A member of the freethought society at the University of Alberta told me that her main reason for joining was to provide an alternative voice on campus: "I felt that there were a number of people on campus who did not have a voice and needed representation. The Christians on campus were overrepresented with about 15 groups. I wanted to dispel myths and common misconceptions about atheism." The former President of Skeptics Group at the University of Guelph (in Ontario) notes that joining the group was emotionally significant: "When I first realized that I was an atheist it was a lonely feeling. Not only did I lose a whole group of friends from my youth group, but I lost this all powerful, all knowing, always there 'thing', so it was really lonely. But by finding the campus group and groups such as the Center for Inquiry, I've been able to find people to relate to again."
The majority of those interviewed and surveyed pointed out that the freethought group was a significant part of their overall social life. The networks and connections that individuals formed through group meetings and other gatherings often carried over into going out to dinner and movies. As one member noted, the freethought group "pretty much is my social life. I have a full time job and go to school full time. Outside of those two things, the rest of my life is just atheism/skeptic/freethinking groups. Most of my close friends are from different skeptic groups." Similarly, a former President of the Indiana-Perdue University Freethought group noted that the group is "a significant part of my social life. It is actually my only social life right now. We often go out for beer and/or coffee after meetings. When we see each other on campus, we will often hang out for a few hours."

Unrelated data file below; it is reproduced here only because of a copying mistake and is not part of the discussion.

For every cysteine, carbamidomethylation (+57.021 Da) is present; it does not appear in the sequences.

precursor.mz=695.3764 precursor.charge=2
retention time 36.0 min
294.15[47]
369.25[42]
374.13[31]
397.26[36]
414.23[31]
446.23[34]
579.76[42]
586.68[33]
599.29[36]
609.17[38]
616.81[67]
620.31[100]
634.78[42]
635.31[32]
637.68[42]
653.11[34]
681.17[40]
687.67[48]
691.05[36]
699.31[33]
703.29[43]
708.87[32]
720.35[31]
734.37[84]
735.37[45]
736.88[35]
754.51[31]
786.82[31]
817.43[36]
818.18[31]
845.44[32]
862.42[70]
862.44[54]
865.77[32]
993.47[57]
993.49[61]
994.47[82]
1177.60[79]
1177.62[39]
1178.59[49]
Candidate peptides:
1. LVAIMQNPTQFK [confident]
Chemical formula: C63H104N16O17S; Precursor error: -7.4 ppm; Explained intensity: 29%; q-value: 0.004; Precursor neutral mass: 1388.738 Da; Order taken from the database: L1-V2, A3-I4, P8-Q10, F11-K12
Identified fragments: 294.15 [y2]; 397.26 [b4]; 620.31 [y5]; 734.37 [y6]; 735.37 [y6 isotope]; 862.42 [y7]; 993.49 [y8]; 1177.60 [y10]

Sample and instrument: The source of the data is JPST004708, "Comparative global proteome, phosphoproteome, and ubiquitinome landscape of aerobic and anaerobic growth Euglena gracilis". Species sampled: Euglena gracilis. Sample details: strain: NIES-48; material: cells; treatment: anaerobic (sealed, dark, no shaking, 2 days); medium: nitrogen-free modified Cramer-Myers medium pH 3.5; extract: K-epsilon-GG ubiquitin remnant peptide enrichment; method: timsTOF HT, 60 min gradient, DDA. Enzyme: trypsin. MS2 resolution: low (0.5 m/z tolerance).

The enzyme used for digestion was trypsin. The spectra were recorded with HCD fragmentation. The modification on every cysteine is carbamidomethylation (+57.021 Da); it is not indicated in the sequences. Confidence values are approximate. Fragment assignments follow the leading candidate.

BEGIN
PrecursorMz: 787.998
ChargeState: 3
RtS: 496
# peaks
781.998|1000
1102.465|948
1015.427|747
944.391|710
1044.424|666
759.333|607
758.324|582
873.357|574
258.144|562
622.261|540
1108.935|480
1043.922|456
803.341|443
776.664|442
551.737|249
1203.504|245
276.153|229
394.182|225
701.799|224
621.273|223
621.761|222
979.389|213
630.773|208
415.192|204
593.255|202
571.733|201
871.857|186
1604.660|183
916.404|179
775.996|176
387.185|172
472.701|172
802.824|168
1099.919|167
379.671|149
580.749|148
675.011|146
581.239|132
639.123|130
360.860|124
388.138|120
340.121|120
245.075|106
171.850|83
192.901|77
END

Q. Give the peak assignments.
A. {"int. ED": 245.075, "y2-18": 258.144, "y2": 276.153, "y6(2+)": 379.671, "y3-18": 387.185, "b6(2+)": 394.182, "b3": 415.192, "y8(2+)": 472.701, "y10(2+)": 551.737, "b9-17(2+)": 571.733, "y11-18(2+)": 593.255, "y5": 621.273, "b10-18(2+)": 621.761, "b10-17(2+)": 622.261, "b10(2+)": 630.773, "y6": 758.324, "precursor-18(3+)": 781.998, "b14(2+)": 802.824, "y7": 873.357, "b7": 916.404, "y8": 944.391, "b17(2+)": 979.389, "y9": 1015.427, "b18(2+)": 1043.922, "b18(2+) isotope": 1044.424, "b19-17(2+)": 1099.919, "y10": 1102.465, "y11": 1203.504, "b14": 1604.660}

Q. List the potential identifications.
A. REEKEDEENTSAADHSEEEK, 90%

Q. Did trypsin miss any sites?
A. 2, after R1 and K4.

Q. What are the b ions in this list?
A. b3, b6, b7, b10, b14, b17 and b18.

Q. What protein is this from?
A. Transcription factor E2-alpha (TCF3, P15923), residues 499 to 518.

Partaking in campus activities is also important for reinforcing a secular worldview. Campus activities may range from film screenings, hosting the Darwin Day conference, hosting panel discussions, advocating for secular values, as well as hosting guest speakers. As the founding member of the University of Alberta Atheists and Agnostics noted, her group is working on "getting a religious reference out of our convocation ceremony in order to have a more inclusive environment for our members. We will continue to advocate for secular values on campus." The non-meeting activities of freethought groups have at times been aggressive. As a member from the University of Washington points out, their freethought group maintains what he calls a 'rapid-response squad': "If there was a preacher in the center of campus condemning everyone to hell, we'd have Secular Student Union members there in pirate costumes, holding up signs lauding the Flying Spaghetti Monster. These preachers would stand in high traffic areas, and spout about how everyone was going to hell. It created a highly negative atmosphere. Students got angry. By standing close to him and acting ridiculous, we changed attitudes, from people taking him seriously to people laughing at just how silly it all was. The whole time, students came up to us and would thank us for being there."
While research into these and other developments is still in its infancy, it is fundamentally important for understanding secularism in the contemporary world. It should be fairly evident that secularism is not simply the absence of religion. Rather, it is a lively and active tradition with its own challenges, its own articulations of the problems facing society, and its own solutions for making the world a better place. Secularism as a social movement, then, will only continue to be a force to be reckoned with.